In this alternate history timeline, which I call "Our Better Angels," Nixon is outed in 1968 for his behind-the-scenes negotiations with South Vietnam to extend the Vietnam War. As a result, he is never elected, Watergate never takes place, and the Republican Party continues on a moderate course. I cite as inspiration Gregory Benford's classic novel TIMESCAPE.

1969-1977 - Hubert Humphrey/Edmund Muskie - Democrat

1977-1979 - Nelson Rockefeller/Charles Percy - Republican

1979-1989 - Charles Percy/John Connally (1979-1984), Charles Percy/Garrison Dobbs (1984-1989) - Republican

1989-1997 - Paul Simon/Joseph Biden - Democrat

1997-2005 - Lincoln Chafee/Darcy Dixon - Republican

2005-2013 - Joseph Biden/Janet Napolitano - Democrat

2013- - Janet Napolitano/Hillary Weinstein - Democrat

12 comments:

  1. "Chinese Empire" "United States of Europe"....there have been some serious butterflies here, haven't there.

    ReplyDelete
    Replies
    1. Theresa:

      LOL - I actually changed China after you read it but before I saw your comment. I kept the USE but changed it to the Chinese Alliance. The Chinese Empire was mentioned in the novel 2001: A SPACE ODYSSEY - there are other 2001 "tributes" in my post. I also added Persia as a partner with the Central Asian Coalition.

      In my view, changing the President in 1968-1976 to Humphrey would have major effects. Vietnam would end sooner and we'd avoid Watergate. I should probably change some of the post-Humphrey Presidents - maybe Nelson Rockefeller would get elected in 1976.

      I think that supersonic airliners could affect the way the world worked enough to serve as humongous "butterflies." Likewise, hypersonic military aircraft could be destabilizing.

      I'm still tweaking this post - I want to shorten the paragraphs and some of the sentences, and find an illustration to stand in for the Space Tug.

      dsfp

      Delete
  2. i like the 2001 reverences like Pan American Airlines, space station v etc.
    That "trimodal engine" is typical burn Kerosine with Oxygen ,then engine changes to burning hydrogen.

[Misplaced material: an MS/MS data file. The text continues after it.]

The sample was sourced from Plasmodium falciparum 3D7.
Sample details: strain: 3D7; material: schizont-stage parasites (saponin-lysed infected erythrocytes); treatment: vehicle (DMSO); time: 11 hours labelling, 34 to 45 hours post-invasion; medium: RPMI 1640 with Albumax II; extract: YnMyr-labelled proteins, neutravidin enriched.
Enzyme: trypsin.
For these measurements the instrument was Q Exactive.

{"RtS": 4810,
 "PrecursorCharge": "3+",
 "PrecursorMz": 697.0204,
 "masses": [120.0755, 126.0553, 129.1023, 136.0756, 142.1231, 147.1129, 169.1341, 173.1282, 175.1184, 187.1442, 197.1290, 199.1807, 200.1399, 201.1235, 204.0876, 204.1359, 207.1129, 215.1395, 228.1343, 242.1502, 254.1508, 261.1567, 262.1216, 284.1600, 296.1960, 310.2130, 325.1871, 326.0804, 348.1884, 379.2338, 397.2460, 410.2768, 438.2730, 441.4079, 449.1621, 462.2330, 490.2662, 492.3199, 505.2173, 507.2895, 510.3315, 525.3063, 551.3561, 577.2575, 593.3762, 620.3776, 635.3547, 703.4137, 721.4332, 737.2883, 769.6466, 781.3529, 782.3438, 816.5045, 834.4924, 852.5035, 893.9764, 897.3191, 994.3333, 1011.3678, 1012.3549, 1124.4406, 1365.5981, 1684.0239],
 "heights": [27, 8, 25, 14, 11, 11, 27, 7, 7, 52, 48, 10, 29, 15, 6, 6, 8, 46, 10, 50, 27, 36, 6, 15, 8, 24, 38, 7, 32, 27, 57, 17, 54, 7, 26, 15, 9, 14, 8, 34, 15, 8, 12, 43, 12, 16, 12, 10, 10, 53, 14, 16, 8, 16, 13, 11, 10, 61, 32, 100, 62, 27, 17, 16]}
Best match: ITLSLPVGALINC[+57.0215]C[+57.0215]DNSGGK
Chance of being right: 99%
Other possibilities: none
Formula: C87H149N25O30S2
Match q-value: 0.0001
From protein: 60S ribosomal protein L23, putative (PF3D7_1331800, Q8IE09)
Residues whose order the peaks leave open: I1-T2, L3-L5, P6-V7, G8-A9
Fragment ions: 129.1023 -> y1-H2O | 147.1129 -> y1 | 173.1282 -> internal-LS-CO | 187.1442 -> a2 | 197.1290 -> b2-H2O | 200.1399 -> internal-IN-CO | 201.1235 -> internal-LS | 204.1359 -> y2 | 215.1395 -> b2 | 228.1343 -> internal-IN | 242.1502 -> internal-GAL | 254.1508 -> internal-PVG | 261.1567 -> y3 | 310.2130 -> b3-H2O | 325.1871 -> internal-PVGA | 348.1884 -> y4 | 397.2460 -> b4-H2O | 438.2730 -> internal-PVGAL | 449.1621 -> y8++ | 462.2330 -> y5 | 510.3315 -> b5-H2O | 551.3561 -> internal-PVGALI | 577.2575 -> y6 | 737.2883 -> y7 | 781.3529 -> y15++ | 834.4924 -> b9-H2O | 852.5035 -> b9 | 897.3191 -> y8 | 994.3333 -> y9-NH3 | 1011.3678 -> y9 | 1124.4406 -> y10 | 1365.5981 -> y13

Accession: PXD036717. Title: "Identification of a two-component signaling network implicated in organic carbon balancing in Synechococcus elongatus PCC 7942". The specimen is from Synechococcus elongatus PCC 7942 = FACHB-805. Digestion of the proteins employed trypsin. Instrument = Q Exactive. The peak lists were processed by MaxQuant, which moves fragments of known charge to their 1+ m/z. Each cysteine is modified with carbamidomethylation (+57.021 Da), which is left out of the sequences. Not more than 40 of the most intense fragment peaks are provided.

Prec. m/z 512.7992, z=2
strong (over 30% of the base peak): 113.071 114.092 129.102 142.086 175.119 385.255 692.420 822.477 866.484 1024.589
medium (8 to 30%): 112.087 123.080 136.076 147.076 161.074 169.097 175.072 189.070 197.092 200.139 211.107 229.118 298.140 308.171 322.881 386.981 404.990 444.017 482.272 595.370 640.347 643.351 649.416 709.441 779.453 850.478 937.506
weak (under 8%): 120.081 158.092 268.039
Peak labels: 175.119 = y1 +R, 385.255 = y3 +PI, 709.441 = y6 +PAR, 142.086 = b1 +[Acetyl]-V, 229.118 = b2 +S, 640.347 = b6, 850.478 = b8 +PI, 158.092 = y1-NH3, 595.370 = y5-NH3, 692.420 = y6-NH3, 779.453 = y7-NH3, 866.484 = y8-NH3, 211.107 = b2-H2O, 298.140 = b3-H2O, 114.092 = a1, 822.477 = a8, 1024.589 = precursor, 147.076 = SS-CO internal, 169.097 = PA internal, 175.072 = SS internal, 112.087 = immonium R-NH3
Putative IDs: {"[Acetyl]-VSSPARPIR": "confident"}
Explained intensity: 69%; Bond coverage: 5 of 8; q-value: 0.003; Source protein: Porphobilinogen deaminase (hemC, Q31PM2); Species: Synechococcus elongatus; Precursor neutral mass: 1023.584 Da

its nice concept, the Soviets build such a engine and tested it: RD-701

    the most complex rocket engine i have seen
    it got 5 Turbo pumps ! powered by 2 preburner (oxygen/kerosene)
    kerosine and Hydrogen have apart feed-line into the two combustion camber
    already from at ignition Hydrogen is used to cool the two combustion camber

    ReplyDelete
  3. I see what you did there by naming those particular presidents! But instead of having Al Gore elected in 1996, why not America's first woman president ... Geraldine Ferraro?

    ReplyDelete
    Replies
    1. Ferraro was Walter Mondale's VP pick in 1984. Like most VP picks, her qualifications were not stellar. At least she wasn't wacko, like Sarah Palin. I see her as a step toward diversity and equality in US elected offices. I would have picked a woman sooner than 2013 - I almost put Napolitano in 2005 - but we really needed her in Arizona at that time. I was thinking of making John McCain her VP.

      dsfp

      Delete
  4. The "tripropellant" trick is interesting. As Michel mentionned, recently it got a major shot in the arm through Aerojet "Thrust Augmented Nozzle" studies which are very promising. https://arc.aiaa.org/doi/abs/10.2514/6.2009-4983

    I like your roster of alternate presidents. Very interesting.

    ReplyDelete
    Replies
    1. Archibald:

      I wasn't necessarily thinking of a "tripropellant" winged SSTO scheme, though that's probably right. I wanted to make it ambiguous. After all, I don't know a huge amount about SSTO, and who knows what technologies a focused effort might develop? I imagine Space Clipper taking off on jet engines, switching to its supersonic mode (probably the same engines), then switching to hypersonic/ramjet technology. Finally, for orbit circularization, rocket motors, which would also be used to deorbit. I imagine the wings would alter configuration, and wing shape might feed propellant and/or atmospheric oxygen to the hypersonic engines. Space Clipper would always be under power - it would never be a Shuttle-type glider.

      Thanks for the link - I'll have a look.

      My alternate Presidents are all people who at least considered a run for the White House. If Nixon had been stopped in 1968, I suspect we'd have seen a more liberal (that is, moderate) Republican Party develop. The parties would be more similar to each other, with real issues defining the differences. So, for example, instead of arguing about whether we should have universal health care and free college tuition, we'd argue over how to accomplish these things. I expect that "social issues" (which are mostly hot-button issues that distract from what it really going on) would take a back seat to dealing with the real world.

      I tried to keep time in office about even, but I ended up with ~28 yrs for the Dems and ~20 for the GOP. To restore the balance, I gave the GOP fewer one-term Presidents and I made Republican Kemp the "hero President" of this period for keeping the Soviet Civil War from becoming a global nuclear conflict. Dem Presidents of this period were mostly unextraordinary. Americans are OK with dull Presidents in this timeline.